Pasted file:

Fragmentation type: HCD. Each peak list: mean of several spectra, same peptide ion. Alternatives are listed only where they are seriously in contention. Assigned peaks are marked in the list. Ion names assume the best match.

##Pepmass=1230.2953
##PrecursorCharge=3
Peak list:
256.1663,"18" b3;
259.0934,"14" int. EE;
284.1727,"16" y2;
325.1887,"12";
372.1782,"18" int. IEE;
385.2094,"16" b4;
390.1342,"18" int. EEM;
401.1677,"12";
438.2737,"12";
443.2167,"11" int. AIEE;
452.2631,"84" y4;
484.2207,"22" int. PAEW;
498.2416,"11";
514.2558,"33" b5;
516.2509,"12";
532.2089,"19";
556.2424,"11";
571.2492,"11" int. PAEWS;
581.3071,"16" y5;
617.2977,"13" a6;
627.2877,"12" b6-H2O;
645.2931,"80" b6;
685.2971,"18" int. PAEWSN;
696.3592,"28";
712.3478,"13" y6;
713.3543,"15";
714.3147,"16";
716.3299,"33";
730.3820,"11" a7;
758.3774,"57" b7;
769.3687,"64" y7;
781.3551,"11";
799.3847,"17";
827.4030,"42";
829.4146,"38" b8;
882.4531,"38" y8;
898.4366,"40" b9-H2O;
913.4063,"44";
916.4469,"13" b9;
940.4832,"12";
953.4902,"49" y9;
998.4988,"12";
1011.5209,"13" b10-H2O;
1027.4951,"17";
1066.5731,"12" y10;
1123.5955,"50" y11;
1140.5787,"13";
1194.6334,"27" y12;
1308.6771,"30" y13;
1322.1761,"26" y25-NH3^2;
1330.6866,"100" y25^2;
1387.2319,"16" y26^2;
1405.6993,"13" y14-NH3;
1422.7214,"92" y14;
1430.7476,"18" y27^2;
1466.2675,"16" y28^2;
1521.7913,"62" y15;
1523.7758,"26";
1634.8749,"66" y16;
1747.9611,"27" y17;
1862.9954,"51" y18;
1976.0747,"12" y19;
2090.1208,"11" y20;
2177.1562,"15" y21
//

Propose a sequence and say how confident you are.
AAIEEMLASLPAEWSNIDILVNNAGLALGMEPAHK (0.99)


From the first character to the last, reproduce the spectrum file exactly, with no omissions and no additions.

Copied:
Fragmentation type: HCD. Each peak list: mean of several spectra, same peptide ion. Alternatives are listed only where they are seriously in contention. Assigned peaks are marked in the list. Ion names assume the best match.

##Pepmass=1230.2953
##PrecursorCharge=3
Peak list:
256.1663,"18" b3;
259.0934,"14" int. EE;
284.1727,"16" y2;
325.1887,"12";
372.1782,"18" int. IEE;
385.2094,"16" b4;
390.1342,"18" int. EEM;
401.1677,"12";
438.2737,"12";
443.2167,"11" int. AIEE;
452.2631,"84" y4;
484.2207,"22" int. PAEW;
498.2416,"11";
514.2558,"33" b5;
516.2509,"12";
532.2089,"19";
556.2424,"11";
571.2492,"11" int. PAEWS;
581.3071,"16" y5;
617.2977,"13" a6;
627.2877,"12" b6-H2O;
645.2931,"80" b6;
685.2971,"18" int. PAEWSN;
696.3592,"28";
712.3478,"13" y6;
713.3543,"15";
714.3147,"16";
716.3299,"33";
730.3820,"11" a7;
758.3774,"57" b7;
769.3687,"64" y7;
781.3551,"11";
799.3847,"17";
827.4030,"42";
829.4146,"38" b8;
882.4531,"38" y8;
898.4366,"40" b9-H2O;
913.4063,"44";
916.4469,"13" b9;
940.4832,"12";
953.4902,"49" y9;
998.4988,"12";
1011.5209,"13" b10-H2O;
1027.4951,"17";
1066.5731,"12" y10;
1123.5955,"50" y11;
1140.5787,"13";
1194.6334,"27" y12;
1308.6771,"30" y13;
1322.1761,"26" y25-NH3^2;
1330.6866,"100" y25^2;
1387.2319,"16" y26^2;
1405.6993,"13" y14-NH3;
1422.7214,"92" y14;
1430.7476,"18" y27^2;
1466.2675,"16" y28^2;
1521.7913,"62" y15;
1523.7758,"26";
1634.8749,"66" y16;
1747.9611,"27" y17;
1862.9954,"51" y18;
1976.0747,"12" y19;
2090.1208,"11" y20;
2177.1562,"15" y21
//

Propose a sequence and say how confident you are.
AAIEEMLASLPAEWSNIDILVNNAGLALGMEPAHK (0.99)